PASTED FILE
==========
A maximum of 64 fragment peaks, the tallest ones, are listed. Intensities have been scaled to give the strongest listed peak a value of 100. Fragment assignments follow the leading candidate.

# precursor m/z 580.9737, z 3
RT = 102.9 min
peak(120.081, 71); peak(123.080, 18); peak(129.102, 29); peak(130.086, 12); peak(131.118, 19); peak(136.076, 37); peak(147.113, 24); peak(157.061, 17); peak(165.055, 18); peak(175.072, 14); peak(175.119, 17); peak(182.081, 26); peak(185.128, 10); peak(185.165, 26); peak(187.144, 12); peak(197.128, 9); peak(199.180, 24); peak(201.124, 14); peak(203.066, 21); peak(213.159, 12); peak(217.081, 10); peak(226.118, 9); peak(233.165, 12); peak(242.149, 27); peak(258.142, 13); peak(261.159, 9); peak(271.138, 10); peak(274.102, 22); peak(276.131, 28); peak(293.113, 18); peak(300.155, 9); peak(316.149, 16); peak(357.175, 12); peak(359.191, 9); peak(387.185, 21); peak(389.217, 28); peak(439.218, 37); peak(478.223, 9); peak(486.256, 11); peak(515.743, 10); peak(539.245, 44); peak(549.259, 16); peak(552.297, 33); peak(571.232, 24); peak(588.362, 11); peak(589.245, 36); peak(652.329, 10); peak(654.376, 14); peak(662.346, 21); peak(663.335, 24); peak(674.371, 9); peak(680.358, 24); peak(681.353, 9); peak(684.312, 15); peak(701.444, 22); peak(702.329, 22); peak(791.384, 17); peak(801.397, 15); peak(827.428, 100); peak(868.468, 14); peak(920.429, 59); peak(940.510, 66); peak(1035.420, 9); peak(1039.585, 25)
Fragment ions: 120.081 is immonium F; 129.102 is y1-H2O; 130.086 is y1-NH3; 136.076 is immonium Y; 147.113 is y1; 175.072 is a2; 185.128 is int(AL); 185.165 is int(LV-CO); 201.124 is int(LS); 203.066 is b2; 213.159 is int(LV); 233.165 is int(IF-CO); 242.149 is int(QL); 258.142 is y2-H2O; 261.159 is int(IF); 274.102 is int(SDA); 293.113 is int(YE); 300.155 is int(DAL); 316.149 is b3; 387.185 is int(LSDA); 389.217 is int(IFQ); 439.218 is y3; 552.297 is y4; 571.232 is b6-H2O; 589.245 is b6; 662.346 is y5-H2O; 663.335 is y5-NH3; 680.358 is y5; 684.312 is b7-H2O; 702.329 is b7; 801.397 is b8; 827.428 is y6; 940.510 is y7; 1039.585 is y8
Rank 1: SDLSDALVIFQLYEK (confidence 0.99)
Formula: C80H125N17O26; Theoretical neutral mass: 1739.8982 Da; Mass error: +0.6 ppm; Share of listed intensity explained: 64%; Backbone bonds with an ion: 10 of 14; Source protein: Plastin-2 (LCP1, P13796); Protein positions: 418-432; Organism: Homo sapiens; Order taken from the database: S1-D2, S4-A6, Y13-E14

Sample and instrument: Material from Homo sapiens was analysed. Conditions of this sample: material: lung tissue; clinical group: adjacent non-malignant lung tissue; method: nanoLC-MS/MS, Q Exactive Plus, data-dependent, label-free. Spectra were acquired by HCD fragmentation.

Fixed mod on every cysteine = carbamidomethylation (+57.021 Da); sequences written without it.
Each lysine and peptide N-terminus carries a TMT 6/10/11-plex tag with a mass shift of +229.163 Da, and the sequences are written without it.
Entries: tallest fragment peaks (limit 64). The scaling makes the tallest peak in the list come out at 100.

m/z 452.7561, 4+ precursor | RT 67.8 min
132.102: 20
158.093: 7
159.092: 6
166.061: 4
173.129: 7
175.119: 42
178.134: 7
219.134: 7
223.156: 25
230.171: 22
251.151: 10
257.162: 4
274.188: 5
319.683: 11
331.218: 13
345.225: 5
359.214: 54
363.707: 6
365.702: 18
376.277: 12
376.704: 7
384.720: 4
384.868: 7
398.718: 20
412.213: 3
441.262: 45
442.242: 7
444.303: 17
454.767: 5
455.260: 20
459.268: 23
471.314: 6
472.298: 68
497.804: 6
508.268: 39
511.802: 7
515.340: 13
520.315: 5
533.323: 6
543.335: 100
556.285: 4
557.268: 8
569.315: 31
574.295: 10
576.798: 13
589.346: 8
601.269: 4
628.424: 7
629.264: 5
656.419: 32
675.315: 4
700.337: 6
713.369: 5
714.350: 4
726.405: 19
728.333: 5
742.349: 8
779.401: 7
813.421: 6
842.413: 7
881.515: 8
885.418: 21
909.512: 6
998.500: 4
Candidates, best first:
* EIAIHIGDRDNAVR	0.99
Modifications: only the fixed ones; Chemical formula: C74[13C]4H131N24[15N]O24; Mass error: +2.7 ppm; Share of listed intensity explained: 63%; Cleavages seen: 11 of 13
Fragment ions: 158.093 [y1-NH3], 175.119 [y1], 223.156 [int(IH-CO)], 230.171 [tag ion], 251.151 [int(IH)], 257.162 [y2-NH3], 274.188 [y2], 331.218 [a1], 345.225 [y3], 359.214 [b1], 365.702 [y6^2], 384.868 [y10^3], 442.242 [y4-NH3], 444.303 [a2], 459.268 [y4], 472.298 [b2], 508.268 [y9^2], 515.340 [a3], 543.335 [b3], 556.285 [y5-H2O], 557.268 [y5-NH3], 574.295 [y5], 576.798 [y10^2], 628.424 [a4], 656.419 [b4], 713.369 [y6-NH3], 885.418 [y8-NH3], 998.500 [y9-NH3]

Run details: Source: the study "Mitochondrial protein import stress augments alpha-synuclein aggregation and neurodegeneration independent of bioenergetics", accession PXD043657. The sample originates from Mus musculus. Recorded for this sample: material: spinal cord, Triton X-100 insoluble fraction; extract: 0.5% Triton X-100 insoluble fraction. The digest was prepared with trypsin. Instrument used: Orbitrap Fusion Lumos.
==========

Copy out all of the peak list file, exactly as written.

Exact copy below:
A maximum of 64 fragment peaks, the tallest ones, are listed. Intensities have been scaled to give the strongest listed peak a value of 100. Fragment assignments follow the leading candidate.

# precursor m/z 580.9737, z 3
RT = 102.9 min
peak(120.081, 71); peak(123.080, 18); peak(129.102, 29); peak(130.086, 12); peak(131.118, 19); peak(136.076, 37); peak(147.113, 24); peak(157.061, 17); peak(165.055, 18); peak(175.072, 14); peak(175.119, 17); peak(182.081, 26); peak(185.128, 10); peak(185.165, 26); peak(187.144, 12); peak(197.128, 9); peak(199.180, 24); peak(201.124, 14); peak(203.066, 21); peak(213.159, 12); peak(217.081, 10); peak(226.118, 9); peak(233.165, 12); peak(242.149, 27); peak(258.142, 13); peak(261.159, 9); peak(271.138, 10); peak(274.102, 22); peak(276.131, 28); peak(293.113, 18); peak(300.155, 9); peak(316.149, 16); peak(357.175, 12); peak(359.191, 9); peak(387.185, 21); peak(389.217, 28); peak(439.218, 37); peak(478.223, 9); peak(486.256, 11); peak(515.743, 10); peak(539.245, 44); peak(549.259, 16); peak(552.297, 33); peak(571.232, 24); peak(588.362, 11); peak(589.245, 36); peak(652.329, 10); peak(654.376, 14); peak(662.346, 21); peak(663.335, 24); peak(674.371, 9); peak(680.358, 24); peak(681.353, 9); peak(684.312, 15); peak(701.444, 22); peak(702.329, 22); peak(791.384, 17); peak(801.397, 15); peak(827.428, 100); peak(868.468, 14); peak(920.429, 59); peak(940.510, 66); peak(1035.420, 9); peak(1039.585, 25)
Fragment ions: 120.081 is immonium F; 129.102 is y1-H2O; 130.086 is y1-NH3; 136.076 is immonium Y; 147.113 is y1; 175.072 is a2; 185.128 is int(AL); 185.165 is int(LV-CO); 201.124 is int(LS); 203.066 is b2; 213.159 is int(LV); 233.165 is int(IF-CO); 242.149 is int(QL); 258.142 is y2-H2O; 261.159 is int(IF); 274.102 is int(SDA); 293.113 is int(YE); 300.155 is int(DAL); 316.149 is b3; 387.185 is int(LSDA); 389.217 is int(IFQ); 439.218 is y3; 552.297 is y4; 571.232 is b6-H2O; 589.245 is b6; 662.346 is y5-H2O; 663.335 is y5-NH3; 680.358 is y5; 684.312 is b7-H2O; 702.329 is b7; 801.397 is b8; 827.428 is y6; 940.510 is y7; 1039.585 is y8
Rank 1: SDLSDALVIFQLYEK (confidence 0.99)
Formula: C80H125N17O26; Theoretical neutral mass: 1739.8982 Da; Mass error: +0.6 ppm; Share of listed intensity explained: 64%; Backbone bonds with an ion: 10 of 14; Source protein: Plastin-2 (LCP1, P13796); Protein positions: 418-432; Organism: Homo sapiens; Order taken from the database: S1-D2, S4-A6, Y13-E14

Sample and instrument: Material from Homo sapiens was analysed. Conditions of this sample: material: lung tissue; clinical group: adjacent non-malignant lung tissue; method: nanoLC-MS/MS, Q Exactive Plus, data-dependent, label-free. Spectra were acquired by HCD fragmentation.

Fixed mod on every cysteine = carbamidomethylation (+57.021 Da); sequences written without it.
Each lysine and peptide N-terminus carries a TMT 6/10/11-plex tag with a mass shift of +229.163 Da, and the sequences are written without it.
Entries: tallest fragment peaks (limit 64). The scaling makes the tallest peak in the list come out at 100.

m/z 452.7561, 4+ precursor | RT 67.8 min
132.102: 20
158.093: 7
159.092: 6
166.061: 4
173.129: 7
175.119: 42
178.134: 7
219.134: 7
223.156: 25
230.171: 22
251.151: 10
257.162: 4
274.188: 5
319.683: 11
331.218: 13
345.225: 5
359.214: 54
363.707: 6
365.702: 18
376.277: 12
376.704: 7
384.720: 4
384.868: 7
398.718: 20
412.213: 3
441.262: 45
442.242: 7
444.303: 17
454.767: 5
455.260: 20
459.268: 23
471.314: 6
472.298: 68
497.804: 6
508.268: 39
511.802: 7
515.340: 13
520.315: 5
533.323: 6
543.335: 100
556.285: 4
557.268: 8
569.315: 31
574.295: 10
576.798: 13
589.346: 8
601.269: 4
628.424: 7
629.264: 5
656.419: 32
675.315: 4
700.337: 6
713.369: 5
714.350: 4
726.405: 19
728.333: 5
742.349: 8
779.401: 7
813.421: 6
842.413: 7
881.515: 8
885.418: 21
909.512: 6
998.500: 4
Candidates, best first:
* EIAIHIGDRDNAVR	0.99
Modifications: only the fixed ones; Chemical formula: C74[13C]4H131N24[15N]O24; Mass error: +2.7 ppm; Share of listed intensity explained: 63%; Cleavages seen: 11 of 13
Fragment ions: 158.093 [y1-NH3], 175.119 [y1], 223.156 [int(IH-CO)], 230.171 [tag ion], 251.151 [int(IH)], 257.162 [y2-NH3], 274.188 [y2], 331.218 [a1], 345.225 [y3], 359.214 [b1], 365.702 [y6^2], 384.868 [y10^3], 442.242 [y4-NH3], 444.303 [a2], 459.268 [y4], 472.298 [b2], 508.268 [y9^2], 515.340 [a3], 543.335 [b3], 556.285 [y5-H2O], 557.268 [y5-NH3], 574.295 [y5], 576.798 [y10^2], 628.424 [a4], 656.419 [b4], 713.369 [y6-NH3], 885.418 [y8-NH3], 998.500 [y9-NH3]

Run details: Source: the study "Mitochondrial protein import stress augments alpha-synuclein aggregation and neurodegeneration independent of bioenergetics", accession PXD043657. The sample originates from Mus musculus. Recorded for this sample: material: spinal cord, Triton X-100 insoluble fraction; extract: 0.5% Triton X-100 insoluble fraction. The digest was prepared with trypsin. Instrument used: Orbitrap Fusion Lumos.